BAY HEAD — The borough council has awarded a $112,500 contract to the O’Donnell Stanton & Associates engineering firm to evaluate the borough’s sanitary sewer system.
It’s part of a multi-phase project aimed at preventing the infiltration of groundwater and stormwater – which don’t need treatment the way raw sewage does – into Bay Head’s sanitary sewers each year.
“The amount of the sewage flow that is being transmitted to the Ocean County Utilities Authority [OCUA] has skyrocketed” because of increased rainfall over the past few years, Borough Administrator Chris Parlow told the governing body during its Feb. 1 meeting.
In recent years, the flow has increased from around 100 million gallons to as much as 130 million gallons, which is significant, Mr. Parlow said. Bay Head pays OCUA about $4,000 per million gallons of sewage sent over, he said.
Last year, the engineer submitted a report in which he estimated that more than 75 percent of the flow from Bay Head being treated at OCUA is infiltration water, Mr. Parlow said. “That is a huge amount … it is troublesome.”
The next phase of the project includes cleaning the entire system, which hasn’t been done in years, Mr. Parlow said.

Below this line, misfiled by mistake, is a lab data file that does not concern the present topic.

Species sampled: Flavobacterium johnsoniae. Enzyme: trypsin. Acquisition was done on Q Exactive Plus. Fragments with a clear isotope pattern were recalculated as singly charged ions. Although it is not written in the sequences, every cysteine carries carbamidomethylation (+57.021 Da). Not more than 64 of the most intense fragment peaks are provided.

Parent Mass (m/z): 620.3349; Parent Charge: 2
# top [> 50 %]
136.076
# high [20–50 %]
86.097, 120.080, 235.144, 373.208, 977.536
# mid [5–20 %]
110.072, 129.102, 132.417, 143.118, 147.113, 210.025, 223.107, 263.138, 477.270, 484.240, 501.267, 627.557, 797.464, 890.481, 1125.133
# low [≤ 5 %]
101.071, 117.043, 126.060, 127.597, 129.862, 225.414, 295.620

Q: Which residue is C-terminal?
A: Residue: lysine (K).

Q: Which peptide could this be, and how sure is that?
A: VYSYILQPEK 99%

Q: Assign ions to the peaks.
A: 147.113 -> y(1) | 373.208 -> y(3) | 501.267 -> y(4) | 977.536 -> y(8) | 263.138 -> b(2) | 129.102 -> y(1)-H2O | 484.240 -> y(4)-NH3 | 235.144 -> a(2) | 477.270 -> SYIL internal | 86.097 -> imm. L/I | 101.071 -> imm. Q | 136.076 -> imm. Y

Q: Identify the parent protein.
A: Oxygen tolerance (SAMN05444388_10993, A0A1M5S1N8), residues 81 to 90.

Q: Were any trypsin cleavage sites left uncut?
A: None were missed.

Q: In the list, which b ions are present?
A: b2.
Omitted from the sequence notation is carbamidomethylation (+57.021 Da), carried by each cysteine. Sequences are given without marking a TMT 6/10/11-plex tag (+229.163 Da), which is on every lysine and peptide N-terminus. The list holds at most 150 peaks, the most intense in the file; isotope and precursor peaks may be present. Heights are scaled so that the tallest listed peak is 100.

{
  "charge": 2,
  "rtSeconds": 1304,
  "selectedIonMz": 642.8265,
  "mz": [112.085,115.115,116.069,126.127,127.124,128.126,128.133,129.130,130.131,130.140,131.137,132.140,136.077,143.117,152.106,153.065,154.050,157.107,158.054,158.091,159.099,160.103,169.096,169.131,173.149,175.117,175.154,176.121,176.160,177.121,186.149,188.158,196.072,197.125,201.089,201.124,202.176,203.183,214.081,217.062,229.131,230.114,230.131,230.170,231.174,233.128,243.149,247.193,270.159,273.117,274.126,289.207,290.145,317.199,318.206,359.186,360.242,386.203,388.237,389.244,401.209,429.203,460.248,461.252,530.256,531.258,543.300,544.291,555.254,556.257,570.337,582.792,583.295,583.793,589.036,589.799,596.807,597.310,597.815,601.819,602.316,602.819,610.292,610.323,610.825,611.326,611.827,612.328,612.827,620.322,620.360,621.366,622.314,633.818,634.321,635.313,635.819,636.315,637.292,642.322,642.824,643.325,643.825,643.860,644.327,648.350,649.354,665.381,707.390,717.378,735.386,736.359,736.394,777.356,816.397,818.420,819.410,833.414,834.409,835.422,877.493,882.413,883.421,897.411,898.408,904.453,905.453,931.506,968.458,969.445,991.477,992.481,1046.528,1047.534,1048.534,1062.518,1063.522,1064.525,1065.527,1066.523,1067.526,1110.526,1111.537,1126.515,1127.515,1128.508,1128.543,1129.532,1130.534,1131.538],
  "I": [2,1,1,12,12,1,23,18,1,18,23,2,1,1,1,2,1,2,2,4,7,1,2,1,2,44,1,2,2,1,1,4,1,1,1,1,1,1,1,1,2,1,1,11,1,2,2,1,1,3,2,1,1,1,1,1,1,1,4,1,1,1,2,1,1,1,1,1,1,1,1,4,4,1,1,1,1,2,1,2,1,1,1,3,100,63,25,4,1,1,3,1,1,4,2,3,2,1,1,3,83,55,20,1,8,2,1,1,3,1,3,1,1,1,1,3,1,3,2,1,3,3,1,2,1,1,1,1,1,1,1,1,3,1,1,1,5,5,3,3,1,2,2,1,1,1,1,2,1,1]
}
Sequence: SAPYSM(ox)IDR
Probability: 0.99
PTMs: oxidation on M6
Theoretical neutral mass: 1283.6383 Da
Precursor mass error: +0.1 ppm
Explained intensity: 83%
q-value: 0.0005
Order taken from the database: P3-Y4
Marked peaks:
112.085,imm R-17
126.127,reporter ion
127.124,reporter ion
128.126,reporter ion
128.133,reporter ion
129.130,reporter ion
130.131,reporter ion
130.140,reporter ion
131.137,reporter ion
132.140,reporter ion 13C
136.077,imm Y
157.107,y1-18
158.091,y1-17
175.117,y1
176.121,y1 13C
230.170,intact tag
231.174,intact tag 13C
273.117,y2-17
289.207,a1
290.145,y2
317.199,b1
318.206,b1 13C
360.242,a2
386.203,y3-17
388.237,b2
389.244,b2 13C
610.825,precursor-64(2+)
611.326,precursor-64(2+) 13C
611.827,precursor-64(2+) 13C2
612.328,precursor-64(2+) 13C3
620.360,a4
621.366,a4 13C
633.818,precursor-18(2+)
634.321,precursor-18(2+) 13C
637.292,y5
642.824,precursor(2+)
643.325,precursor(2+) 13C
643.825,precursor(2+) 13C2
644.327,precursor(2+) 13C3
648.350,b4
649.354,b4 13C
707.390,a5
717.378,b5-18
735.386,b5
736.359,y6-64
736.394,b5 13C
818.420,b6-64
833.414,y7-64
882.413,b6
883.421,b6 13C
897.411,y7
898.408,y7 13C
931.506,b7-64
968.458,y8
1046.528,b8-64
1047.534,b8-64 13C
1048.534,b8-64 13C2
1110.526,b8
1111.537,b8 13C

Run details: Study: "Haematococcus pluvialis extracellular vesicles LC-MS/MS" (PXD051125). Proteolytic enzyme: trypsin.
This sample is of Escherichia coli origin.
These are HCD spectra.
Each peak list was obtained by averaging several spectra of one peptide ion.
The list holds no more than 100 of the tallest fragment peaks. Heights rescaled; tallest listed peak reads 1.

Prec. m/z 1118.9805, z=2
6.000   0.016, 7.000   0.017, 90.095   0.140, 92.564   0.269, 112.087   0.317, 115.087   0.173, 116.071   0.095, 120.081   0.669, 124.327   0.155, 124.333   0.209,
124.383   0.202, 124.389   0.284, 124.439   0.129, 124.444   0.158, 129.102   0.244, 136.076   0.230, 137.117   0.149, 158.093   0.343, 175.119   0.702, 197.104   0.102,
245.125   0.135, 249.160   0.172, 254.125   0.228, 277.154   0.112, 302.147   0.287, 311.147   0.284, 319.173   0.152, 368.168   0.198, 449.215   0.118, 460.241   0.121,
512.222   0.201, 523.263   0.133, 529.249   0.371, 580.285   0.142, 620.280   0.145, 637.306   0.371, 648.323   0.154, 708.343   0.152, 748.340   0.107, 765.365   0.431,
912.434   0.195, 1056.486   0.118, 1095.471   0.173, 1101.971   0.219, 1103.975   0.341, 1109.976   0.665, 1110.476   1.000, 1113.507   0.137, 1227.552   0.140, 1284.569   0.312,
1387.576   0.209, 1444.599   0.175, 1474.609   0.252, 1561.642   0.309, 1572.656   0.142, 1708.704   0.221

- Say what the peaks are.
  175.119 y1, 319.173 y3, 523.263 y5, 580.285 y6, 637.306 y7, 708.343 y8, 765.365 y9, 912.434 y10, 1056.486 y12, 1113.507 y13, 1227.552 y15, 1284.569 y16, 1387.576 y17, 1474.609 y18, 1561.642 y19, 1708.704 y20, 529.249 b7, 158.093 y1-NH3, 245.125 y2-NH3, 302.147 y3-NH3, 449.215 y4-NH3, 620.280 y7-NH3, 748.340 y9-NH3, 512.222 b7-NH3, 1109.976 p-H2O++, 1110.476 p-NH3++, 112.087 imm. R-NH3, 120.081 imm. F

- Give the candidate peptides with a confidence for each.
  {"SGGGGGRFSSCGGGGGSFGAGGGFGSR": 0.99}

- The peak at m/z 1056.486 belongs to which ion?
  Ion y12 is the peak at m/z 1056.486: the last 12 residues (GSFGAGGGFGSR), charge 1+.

“Bay Head’s sewer system is primarily made of terracotta pipe and the age of that is somewhere between 70 and 100 years old … and back when it was installed, infiltration into the system wasn’t really a problem, because most of your raw sewage was actually disposed of in the ocean, so it didn’t really matter if the pipes were leaking back then,” he said.
According to Mr. Parlow, a lot of work and a lot of capital will need to go into making repairs.
“In most cases, the terracotta pipe can be relined. They run a sleeve inside the terracotta pipe and the sleeve hardens and it almost creates a new sewer pipe. Now, why do you do that? Well, if you have to rip up mains, you also have to rip up roads and you try not to rip up roads as much as possible. You rather try to reline,” he said.
“It is going to be a huge commitment from the town to get this right, but I believe that the savings you will incur because you are reducing the infiltration and inflow will more than pay off the amount of capital cost to fix it, and obviously I think we would all rather see a better infrastructure system in place rather than just spending money on treating groundwater,” he said.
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